- Stocks have rallied hard over the last few weeks, but though developed countries – the source of most financial market angst – seem to be getting most of the attention, stocks in emerging markets are actually leading global markets higher.
- In the past, emerging markets turned to developed countries for aid during economic downturns, but today, most emerging markets are on solid ground.
- In fact, emerging countries are making significant contributions to the enormous wave of fiscal and monetary stimulus currently sweeping the globe.
- The rise in emerging markets stocks is a positive sign prospects for an economic recovery are improving.
Global stocks wrapped-up a sixth consecutive positive week today. Since the March 9 low, stocks worldwide have gained almost 30%. Investors have been keeping a close eye on economies and markets of developed economies since they're the main source of our current economic angst. But stocks in emerging markets have actually led global stocks higher.
Despite the recent rally, most developed market indexes remain slightly negative for the year, but emerging market stocks have fared much better. The MSCI Emerging Market Index, which tracks stocks in emerging markets around the world, is up an impressive 14.2% year-to-date. Generally, emerging markets stocks tend to be sensitive to the state of the global economy. Many emerging economies rely heavily on exports for growth, so global trade plays a big role in firms' profitability. And some emerging markets have high concentrations of stocks in economically sensitive sectors such as Energy and Materials, further leveraging those markets to global economic growth. So the fact emerging market stocks are doing well of late despite well-known global economic woes is a good indication the global recession isn't accelerating.
Often, emerging markets are lumped together as if they're all the same, but that's not the case. A closer look at the performance of individual countries comprising emerging markets reflects these differences. Stocks in some Eastern European countries have continued to struggle this year as questions remain about the health of their finances tied primarily to high levels of foreign currency denominated loans and plummeting currencies. Hungary and Poland, for instance, are the worst performing emerging markets so far this year with Hungarian stocks down -13.5% and the Polish stocks off -12.9% in US dollars. But it's wrong to paint even countries within this area with the same brush as even regional economies and markets can be quite different.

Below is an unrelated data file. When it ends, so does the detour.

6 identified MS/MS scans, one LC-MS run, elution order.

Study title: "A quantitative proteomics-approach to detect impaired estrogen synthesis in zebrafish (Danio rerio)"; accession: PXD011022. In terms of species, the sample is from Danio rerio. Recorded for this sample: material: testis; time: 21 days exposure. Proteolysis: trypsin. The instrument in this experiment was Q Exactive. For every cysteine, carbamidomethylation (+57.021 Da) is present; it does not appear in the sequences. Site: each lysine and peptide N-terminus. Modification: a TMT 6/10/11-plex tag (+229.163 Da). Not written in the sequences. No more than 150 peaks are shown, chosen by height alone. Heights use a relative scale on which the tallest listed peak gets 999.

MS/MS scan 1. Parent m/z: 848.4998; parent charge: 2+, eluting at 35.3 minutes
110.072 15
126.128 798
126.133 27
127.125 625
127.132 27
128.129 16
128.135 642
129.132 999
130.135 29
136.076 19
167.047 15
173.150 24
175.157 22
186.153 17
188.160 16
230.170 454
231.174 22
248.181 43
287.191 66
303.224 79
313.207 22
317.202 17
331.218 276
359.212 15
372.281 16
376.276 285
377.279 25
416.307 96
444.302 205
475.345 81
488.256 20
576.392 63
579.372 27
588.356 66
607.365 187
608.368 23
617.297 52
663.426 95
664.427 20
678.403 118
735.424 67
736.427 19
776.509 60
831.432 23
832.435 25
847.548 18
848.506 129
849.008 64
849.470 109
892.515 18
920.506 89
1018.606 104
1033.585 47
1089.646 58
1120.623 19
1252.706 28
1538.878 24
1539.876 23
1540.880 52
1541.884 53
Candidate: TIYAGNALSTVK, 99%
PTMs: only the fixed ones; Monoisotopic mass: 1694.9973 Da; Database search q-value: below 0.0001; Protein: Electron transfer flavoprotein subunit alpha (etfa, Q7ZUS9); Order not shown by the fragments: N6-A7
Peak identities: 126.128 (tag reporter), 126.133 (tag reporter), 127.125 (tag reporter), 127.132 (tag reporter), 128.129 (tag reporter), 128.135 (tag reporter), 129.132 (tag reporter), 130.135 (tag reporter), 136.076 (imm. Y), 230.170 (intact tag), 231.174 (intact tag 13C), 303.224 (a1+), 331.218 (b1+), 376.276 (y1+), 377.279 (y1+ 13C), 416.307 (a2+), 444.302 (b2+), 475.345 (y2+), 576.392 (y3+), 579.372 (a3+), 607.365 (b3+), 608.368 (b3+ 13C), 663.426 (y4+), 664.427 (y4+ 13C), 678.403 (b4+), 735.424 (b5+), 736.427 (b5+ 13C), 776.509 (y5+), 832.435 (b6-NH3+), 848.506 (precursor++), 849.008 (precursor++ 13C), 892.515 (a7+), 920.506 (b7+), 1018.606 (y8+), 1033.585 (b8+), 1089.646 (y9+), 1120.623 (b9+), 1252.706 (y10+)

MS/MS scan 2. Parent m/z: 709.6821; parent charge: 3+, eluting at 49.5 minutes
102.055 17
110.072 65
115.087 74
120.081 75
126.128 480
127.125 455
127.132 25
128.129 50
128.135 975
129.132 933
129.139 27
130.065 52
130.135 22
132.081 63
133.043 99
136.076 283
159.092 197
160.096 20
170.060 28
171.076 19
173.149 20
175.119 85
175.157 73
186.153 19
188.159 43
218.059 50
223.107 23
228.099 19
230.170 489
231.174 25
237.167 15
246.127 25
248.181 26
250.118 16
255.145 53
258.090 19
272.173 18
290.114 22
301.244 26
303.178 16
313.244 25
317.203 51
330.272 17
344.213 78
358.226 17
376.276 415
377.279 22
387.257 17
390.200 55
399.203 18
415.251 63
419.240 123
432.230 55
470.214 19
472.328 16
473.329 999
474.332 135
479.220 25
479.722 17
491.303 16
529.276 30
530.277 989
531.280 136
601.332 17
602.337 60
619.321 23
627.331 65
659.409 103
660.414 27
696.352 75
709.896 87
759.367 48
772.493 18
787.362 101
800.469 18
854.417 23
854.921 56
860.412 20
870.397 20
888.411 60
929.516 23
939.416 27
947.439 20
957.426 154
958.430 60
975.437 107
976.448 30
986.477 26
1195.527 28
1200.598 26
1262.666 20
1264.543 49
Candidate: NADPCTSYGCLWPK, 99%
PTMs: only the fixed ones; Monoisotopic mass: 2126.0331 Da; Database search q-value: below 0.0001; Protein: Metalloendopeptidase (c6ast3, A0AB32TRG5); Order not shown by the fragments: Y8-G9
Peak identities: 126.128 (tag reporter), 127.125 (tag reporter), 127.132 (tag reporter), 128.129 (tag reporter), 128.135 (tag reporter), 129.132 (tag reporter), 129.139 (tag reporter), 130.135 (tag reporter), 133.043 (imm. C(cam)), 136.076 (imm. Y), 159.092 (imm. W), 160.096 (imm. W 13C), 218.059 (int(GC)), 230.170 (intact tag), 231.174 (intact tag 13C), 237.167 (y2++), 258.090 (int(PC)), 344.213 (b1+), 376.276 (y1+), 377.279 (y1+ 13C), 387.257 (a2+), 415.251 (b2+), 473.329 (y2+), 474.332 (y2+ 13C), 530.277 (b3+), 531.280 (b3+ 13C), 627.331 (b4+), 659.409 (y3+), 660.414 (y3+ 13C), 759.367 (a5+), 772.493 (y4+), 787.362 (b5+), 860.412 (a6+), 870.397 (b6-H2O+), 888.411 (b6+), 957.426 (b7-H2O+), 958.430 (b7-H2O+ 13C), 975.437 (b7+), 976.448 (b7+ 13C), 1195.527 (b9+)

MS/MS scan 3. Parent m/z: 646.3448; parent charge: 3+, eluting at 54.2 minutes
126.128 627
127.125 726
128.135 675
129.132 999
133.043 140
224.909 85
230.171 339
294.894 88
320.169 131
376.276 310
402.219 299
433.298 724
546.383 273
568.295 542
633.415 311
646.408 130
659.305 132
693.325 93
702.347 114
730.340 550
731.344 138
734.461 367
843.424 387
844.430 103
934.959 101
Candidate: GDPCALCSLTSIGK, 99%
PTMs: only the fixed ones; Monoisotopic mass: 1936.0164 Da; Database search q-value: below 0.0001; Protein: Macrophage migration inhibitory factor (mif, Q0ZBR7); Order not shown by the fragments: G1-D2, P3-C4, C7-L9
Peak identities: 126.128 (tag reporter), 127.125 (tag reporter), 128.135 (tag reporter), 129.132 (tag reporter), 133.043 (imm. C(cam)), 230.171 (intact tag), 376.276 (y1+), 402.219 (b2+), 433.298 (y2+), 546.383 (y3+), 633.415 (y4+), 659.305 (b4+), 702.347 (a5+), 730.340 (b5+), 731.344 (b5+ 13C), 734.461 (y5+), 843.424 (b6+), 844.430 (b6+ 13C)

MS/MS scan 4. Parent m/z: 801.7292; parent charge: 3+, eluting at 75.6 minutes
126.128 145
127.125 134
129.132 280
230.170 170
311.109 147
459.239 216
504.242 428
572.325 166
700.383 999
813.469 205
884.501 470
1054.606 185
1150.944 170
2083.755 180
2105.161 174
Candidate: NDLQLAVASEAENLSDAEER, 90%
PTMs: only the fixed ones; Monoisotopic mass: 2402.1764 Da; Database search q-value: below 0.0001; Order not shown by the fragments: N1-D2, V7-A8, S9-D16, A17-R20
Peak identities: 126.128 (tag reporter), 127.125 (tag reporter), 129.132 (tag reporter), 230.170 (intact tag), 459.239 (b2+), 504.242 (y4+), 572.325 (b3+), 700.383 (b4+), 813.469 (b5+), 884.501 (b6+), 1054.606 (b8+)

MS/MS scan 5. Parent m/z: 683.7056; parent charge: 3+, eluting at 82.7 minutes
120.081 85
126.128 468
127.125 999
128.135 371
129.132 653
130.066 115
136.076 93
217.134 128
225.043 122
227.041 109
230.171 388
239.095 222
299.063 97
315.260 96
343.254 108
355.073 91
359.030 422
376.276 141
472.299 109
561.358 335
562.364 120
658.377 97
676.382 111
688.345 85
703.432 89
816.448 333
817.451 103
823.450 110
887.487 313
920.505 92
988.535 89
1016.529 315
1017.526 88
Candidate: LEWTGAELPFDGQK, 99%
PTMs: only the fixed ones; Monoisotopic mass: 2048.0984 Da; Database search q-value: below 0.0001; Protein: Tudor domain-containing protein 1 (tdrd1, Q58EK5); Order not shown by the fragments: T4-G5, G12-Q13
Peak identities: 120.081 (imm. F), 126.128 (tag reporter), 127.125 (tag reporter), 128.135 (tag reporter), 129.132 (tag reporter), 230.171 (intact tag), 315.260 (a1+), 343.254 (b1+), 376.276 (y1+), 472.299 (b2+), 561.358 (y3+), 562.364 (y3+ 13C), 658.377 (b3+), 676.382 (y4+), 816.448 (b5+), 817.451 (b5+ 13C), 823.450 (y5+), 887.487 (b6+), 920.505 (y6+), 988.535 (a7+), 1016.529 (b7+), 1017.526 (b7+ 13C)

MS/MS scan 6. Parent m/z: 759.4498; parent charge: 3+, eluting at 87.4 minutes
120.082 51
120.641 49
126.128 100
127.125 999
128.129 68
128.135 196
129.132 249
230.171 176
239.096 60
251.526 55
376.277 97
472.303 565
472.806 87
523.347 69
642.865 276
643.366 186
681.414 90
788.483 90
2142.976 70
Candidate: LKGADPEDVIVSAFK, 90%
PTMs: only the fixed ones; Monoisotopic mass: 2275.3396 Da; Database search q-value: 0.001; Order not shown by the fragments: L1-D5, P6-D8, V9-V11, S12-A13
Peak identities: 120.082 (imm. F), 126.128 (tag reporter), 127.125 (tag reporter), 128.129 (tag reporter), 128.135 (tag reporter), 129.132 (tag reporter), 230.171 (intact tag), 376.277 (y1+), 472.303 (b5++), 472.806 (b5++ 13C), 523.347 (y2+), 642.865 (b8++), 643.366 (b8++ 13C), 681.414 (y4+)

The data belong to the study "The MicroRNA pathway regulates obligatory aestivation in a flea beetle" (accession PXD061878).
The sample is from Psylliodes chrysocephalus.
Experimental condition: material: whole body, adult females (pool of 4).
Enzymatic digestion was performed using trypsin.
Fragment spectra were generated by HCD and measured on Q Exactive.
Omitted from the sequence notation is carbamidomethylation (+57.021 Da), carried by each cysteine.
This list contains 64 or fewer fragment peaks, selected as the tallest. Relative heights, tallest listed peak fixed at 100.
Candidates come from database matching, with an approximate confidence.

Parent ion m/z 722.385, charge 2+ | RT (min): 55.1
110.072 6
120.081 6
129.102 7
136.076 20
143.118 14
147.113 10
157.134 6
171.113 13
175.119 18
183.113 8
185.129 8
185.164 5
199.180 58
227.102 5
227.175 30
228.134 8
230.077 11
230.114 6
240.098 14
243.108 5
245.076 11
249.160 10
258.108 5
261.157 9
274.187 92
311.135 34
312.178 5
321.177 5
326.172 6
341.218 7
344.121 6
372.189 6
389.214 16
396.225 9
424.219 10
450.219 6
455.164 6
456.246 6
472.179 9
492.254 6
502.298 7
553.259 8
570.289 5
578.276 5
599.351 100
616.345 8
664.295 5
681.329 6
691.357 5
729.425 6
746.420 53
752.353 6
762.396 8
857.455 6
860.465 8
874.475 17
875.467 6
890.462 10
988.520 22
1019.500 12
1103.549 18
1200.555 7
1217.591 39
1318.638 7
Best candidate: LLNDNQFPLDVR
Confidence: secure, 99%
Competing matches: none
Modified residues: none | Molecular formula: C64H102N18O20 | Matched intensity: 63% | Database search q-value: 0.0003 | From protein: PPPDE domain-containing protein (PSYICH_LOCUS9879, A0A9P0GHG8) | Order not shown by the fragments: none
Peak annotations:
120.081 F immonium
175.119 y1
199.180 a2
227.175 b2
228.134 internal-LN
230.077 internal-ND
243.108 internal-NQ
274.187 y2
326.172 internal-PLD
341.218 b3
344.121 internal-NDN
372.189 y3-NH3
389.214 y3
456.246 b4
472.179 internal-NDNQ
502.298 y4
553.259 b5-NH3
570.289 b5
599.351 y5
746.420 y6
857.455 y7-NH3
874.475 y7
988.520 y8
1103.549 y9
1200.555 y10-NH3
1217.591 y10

By contrast, the stocks in the so-called BRIC countries – Brazil, Russia, India, and China – have fared quite well this year. Stocks in these countries are up 31.7%, 27.4%, 13.6%, and 13.8%, respectively. S. Korea – not a BRIC country but second only to China in stock market value – has also rebounded with shares there up 12.8%.
In past economic downturns, emerging markets relied on developed countries for aid, and some are doing so again. In fact, the International Monetary Fund (IMF) recently bolstered its resources for just such an eventuality. But most developing countries are financially sound, and many are helping themselves by implementing stimulus programs as large as or larger than developed countries relative to the sizes of their economies. China has been most aggressive, last year announcing at $586 billion stimulus plan (14.0% of China's GDP). Russia has announced $90 billion of fiscal stimulus (6.4% of GDP). India – $60 billion (5.0% of GDP). S Korea – $54 billion (5.8% of GDP). These are significant contributions to the wave of stimulus currently sweeping the globe.
Developing countries in aggregate still comprise a relatively small portion of global equity markets, but their importance is growing rapidly. Their outperformance doesn't mean the global economy is out of the woods yet. But emerging market stocks discount future economic conditions as do stocks in developed markets. A strong rebound is a positive sign prospects for an economic recovery are improving.